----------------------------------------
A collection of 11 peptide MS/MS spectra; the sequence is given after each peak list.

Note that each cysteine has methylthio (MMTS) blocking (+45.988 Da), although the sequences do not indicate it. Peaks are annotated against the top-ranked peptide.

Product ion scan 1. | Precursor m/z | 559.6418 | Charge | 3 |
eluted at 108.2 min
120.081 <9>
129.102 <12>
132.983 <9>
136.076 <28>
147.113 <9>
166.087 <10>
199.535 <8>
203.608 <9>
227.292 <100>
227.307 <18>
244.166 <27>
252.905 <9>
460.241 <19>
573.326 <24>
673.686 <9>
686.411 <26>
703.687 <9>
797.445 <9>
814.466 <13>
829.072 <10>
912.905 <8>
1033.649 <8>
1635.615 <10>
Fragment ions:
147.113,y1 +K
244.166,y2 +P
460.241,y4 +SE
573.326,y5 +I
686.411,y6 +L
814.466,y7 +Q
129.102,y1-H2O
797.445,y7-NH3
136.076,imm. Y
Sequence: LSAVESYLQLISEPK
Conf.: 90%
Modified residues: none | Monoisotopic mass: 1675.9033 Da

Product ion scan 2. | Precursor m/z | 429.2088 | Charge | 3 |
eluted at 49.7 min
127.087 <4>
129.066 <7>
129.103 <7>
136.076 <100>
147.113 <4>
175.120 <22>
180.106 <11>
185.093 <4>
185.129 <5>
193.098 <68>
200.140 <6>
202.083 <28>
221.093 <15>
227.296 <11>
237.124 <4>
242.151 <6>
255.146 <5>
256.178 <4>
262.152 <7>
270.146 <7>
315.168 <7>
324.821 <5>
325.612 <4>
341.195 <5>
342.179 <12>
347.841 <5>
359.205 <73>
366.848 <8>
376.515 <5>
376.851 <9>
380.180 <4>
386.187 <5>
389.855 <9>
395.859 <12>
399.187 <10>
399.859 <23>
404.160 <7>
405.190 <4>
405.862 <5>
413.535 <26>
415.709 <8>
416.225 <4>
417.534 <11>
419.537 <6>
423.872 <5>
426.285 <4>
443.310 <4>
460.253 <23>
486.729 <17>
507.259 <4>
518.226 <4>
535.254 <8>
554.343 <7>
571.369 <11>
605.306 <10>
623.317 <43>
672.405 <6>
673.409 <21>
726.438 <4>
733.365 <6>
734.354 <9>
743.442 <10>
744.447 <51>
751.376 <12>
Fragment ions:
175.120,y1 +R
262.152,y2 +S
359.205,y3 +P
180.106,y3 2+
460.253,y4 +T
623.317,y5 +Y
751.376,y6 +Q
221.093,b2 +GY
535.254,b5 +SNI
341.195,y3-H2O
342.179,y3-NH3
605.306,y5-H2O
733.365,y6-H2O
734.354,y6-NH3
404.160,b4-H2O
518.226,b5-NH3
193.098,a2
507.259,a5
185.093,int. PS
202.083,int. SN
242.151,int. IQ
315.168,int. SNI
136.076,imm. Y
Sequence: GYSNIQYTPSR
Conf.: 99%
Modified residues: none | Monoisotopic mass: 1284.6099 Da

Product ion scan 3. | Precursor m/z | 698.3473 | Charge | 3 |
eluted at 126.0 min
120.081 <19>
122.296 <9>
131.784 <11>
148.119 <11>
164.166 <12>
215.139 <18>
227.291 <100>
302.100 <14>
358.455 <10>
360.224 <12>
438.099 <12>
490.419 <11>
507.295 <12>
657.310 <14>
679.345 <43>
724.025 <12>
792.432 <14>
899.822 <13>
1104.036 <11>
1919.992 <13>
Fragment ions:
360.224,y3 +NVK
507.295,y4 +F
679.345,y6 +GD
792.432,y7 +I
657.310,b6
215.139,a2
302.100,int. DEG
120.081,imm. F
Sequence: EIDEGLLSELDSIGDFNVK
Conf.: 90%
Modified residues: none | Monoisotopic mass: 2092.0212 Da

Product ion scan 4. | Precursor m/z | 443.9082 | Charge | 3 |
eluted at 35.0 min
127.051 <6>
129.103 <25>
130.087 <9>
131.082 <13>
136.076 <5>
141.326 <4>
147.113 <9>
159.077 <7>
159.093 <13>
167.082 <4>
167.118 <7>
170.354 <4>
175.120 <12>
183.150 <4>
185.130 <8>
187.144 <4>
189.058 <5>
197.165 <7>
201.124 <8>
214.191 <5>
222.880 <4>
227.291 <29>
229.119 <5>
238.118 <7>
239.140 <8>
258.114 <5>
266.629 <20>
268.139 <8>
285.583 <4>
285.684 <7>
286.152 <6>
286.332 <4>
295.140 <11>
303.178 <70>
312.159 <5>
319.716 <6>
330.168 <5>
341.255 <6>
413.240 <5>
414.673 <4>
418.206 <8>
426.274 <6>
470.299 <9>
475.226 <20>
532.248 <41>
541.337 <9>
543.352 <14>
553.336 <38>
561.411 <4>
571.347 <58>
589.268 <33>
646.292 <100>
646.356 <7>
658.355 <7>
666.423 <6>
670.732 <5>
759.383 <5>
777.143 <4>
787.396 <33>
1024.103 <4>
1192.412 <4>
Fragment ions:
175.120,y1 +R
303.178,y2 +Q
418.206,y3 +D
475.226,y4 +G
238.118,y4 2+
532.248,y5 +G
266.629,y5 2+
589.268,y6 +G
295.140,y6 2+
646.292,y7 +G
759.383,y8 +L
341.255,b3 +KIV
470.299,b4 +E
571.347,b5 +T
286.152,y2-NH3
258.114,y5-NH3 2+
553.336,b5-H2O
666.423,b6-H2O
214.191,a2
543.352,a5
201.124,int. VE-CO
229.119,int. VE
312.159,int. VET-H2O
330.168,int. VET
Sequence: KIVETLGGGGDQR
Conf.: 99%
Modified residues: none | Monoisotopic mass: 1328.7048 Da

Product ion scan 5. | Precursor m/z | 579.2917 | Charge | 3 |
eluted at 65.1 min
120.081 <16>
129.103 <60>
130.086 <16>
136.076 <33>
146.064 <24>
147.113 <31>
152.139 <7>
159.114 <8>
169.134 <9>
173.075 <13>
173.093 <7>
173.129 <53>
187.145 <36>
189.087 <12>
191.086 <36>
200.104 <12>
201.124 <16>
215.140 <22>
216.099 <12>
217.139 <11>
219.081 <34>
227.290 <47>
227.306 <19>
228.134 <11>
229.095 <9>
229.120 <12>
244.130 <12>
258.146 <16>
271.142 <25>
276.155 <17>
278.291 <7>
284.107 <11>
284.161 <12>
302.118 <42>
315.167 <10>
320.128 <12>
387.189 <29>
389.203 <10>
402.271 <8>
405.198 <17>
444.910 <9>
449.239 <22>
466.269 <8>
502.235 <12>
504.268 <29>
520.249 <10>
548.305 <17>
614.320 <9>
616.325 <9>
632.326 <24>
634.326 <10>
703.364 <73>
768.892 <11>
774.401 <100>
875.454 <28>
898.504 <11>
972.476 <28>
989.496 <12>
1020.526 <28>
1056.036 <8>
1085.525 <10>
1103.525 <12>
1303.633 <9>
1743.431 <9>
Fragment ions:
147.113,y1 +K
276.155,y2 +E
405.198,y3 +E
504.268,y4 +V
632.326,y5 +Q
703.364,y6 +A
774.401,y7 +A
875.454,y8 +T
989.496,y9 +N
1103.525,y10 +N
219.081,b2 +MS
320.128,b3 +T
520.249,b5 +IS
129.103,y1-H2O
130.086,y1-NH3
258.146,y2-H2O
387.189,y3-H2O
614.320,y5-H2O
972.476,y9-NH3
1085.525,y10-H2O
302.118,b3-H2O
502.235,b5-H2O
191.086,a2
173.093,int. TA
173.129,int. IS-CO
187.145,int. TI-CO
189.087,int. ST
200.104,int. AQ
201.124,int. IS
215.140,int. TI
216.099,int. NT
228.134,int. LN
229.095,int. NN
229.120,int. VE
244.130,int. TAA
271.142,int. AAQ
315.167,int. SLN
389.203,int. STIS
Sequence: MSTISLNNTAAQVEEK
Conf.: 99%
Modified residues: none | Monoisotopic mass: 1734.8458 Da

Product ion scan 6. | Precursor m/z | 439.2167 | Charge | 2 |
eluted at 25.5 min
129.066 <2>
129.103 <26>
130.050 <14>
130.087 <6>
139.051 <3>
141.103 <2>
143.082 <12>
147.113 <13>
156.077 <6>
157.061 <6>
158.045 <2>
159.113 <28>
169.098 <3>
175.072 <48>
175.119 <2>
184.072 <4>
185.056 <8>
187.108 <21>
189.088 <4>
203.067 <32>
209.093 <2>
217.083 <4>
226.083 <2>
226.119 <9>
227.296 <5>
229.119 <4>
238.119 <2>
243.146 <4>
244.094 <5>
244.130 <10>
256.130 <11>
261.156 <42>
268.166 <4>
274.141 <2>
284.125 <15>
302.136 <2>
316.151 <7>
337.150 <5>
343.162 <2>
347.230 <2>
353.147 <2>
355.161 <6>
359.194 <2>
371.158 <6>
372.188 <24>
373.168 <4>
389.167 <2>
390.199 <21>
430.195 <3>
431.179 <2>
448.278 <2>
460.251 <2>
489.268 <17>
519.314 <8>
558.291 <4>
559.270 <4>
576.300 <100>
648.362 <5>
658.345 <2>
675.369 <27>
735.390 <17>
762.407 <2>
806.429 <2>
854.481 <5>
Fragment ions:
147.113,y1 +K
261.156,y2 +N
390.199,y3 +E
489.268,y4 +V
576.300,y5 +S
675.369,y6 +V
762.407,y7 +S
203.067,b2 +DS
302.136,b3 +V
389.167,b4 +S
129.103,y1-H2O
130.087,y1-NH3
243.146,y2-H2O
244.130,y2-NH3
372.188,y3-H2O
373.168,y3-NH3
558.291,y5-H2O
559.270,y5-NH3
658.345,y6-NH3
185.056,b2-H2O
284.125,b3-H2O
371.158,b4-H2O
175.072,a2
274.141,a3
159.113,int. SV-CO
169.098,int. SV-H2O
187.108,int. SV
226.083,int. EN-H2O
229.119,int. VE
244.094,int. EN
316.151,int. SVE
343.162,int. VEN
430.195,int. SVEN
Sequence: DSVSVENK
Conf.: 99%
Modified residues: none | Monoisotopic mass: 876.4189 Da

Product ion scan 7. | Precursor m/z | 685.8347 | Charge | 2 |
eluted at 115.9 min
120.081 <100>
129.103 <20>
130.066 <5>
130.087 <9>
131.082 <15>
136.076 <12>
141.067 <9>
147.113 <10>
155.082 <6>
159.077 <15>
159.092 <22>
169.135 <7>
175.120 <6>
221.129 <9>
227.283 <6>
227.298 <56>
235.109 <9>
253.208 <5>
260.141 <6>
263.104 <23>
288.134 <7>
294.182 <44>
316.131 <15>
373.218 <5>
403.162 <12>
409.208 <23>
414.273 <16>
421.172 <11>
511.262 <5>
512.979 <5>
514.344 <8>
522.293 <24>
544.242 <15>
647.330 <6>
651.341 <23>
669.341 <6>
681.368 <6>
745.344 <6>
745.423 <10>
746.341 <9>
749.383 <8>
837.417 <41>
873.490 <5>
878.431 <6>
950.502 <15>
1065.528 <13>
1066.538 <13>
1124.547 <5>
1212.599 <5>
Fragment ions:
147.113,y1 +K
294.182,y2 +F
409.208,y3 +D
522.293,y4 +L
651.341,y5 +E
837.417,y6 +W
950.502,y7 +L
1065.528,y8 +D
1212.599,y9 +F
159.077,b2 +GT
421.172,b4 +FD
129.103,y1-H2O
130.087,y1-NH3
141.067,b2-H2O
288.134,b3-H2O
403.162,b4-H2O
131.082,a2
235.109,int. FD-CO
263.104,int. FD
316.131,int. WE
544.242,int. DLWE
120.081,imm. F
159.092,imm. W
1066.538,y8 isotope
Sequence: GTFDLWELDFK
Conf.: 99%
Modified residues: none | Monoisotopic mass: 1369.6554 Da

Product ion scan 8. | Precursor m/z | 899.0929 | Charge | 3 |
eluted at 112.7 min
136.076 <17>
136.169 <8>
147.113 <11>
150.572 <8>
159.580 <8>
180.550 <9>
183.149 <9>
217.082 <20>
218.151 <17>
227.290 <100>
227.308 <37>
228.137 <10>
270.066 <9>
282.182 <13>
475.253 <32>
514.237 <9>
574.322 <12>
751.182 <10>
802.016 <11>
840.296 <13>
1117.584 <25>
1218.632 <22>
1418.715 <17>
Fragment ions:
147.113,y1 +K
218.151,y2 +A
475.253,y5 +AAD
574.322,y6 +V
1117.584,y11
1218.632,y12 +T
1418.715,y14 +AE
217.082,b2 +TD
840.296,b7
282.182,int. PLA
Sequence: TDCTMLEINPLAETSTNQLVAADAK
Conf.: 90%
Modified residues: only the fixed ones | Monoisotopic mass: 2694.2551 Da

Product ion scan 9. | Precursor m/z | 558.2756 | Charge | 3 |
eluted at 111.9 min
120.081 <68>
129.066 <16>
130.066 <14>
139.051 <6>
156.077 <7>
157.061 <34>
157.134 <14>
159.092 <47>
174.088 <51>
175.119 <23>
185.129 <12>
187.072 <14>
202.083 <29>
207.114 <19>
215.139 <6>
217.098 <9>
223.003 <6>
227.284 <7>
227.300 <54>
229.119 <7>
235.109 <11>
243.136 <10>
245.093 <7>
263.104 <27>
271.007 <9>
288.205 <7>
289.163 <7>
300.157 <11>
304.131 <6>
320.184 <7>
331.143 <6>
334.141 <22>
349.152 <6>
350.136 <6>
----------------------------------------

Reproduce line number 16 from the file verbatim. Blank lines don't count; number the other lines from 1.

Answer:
252.905 <9>